“On the second day, because they knew people had to drive quite a bit to get there, they tried to end it early because there wasn’t time for all the races,” Paskoff said. “It was too windy, and then almost no wind with some pretty extreme current on the East River.
Great Mills head sailing coach Josh Morrison, who is a full-time student at St. Mary’s College of Maryland and coaches the junior varsity teams as well, was proud of how the sailors did.
“Our league qualifier was October 27 and we placed Great Mills and Leonardtown, third and fourth in the state of Maryland.” Morrison said. “Then that qualified them for the New York Mid-Atlantic Scholastic Sailing Association, district level, which goes from the state of New York to the state of Virginia.”
Sailing at this level of competition is team racing and requires a lot of strategy, something that Morrison tried to plan out with his teams before the race. But he could not anticipate the weather.
“Team racing is one school at a time with three boats each, so it’s using a lot more strategy and tac- tics to have each team get the best finish overall,” he said. “The scoring works kind of the way a cross country race would, trying to get the lowest aggregate score overall, but you’re allowed to use the rules of the game to mess with each other.”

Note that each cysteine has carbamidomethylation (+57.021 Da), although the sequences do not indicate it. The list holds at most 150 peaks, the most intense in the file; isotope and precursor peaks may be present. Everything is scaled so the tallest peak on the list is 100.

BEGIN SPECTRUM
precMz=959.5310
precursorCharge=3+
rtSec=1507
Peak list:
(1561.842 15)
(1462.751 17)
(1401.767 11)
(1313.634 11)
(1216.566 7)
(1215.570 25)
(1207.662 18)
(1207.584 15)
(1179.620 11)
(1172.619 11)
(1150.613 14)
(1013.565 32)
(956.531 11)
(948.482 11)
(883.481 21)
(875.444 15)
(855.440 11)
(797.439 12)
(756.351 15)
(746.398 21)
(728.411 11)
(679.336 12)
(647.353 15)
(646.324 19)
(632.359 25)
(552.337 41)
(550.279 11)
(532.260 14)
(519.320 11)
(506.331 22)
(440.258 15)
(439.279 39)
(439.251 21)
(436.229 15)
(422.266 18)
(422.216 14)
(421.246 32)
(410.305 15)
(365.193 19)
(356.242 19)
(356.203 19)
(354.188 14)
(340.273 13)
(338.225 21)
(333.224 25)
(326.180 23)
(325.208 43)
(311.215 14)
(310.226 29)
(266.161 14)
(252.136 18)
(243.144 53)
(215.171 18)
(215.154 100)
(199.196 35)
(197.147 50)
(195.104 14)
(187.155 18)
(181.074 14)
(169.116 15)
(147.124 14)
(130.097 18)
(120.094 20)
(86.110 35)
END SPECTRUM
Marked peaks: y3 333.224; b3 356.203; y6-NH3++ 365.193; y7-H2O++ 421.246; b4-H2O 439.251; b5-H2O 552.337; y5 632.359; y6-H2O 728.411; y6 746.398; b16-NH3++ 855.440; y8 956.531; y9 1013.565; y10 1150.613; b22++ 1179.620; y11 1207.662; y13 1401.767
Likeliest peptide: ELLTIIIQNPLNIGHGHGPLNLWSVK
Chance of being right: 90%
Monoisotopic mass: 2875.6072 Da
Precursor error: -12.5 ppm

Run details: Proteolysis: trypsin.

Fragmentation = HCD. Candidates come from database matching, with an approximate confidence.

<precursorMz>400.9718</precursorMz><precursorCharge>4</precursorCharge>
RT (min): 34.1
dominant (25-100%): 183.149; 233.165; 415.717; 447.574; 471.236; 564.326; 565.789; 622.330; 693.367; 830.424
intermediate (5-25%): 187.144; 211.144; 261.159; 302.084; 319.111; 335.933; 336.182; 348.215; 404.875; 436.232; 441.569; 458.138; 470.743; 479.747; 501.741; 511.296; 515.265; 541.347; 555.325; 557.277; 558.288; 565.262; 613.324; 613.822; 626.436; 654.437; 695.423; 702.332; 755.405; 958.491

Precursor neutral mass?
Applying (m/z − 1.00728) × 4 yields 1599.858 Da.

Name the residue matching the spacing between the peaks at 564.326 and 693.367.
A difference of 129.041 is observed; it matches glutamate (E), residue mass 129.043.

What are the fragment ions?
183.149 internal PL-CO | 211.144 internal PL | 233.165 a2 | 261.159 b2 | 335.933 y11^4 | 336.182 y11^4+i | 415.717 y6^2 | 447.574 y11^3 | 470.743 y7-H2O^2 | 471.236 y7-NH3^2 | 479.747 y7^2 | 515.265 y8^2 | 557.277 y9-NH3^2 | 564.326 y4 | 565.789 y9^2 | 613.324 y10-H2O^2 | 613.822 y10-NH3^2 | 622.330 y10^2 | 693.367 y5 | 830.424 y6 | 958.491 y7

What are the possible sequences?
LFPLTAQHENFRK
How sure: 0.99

With heavy winds and a heavy current in the East River this time of year and plenty of other boats on the water, the Southern Maryland sailors struggled to stay upright.
“It was an interesting weekend, Morrison said. “On Saturday, it was windy, 20 to 25 miles per hour, so we ended up sending kids out for an hour in the beginning of the day and pulled everybody back in and canceled racing for Saturday. Sunday was the opposite with light winds and almost no wind. It was pretty challenging, a lot of our kids are small without a lot of weight, so keeping the boat up was kind of challenging. Only one of our boats was able to finish, so we lost that one by default.”
He added: “There were two kids in each boat, skipper and crew. Steering and working sails, when you are trying to balance that boat against the wind, we call it hiking, leaning way out toward the wind to count- er weight the boat, the wind. The other two boats couldn’t with the wind.”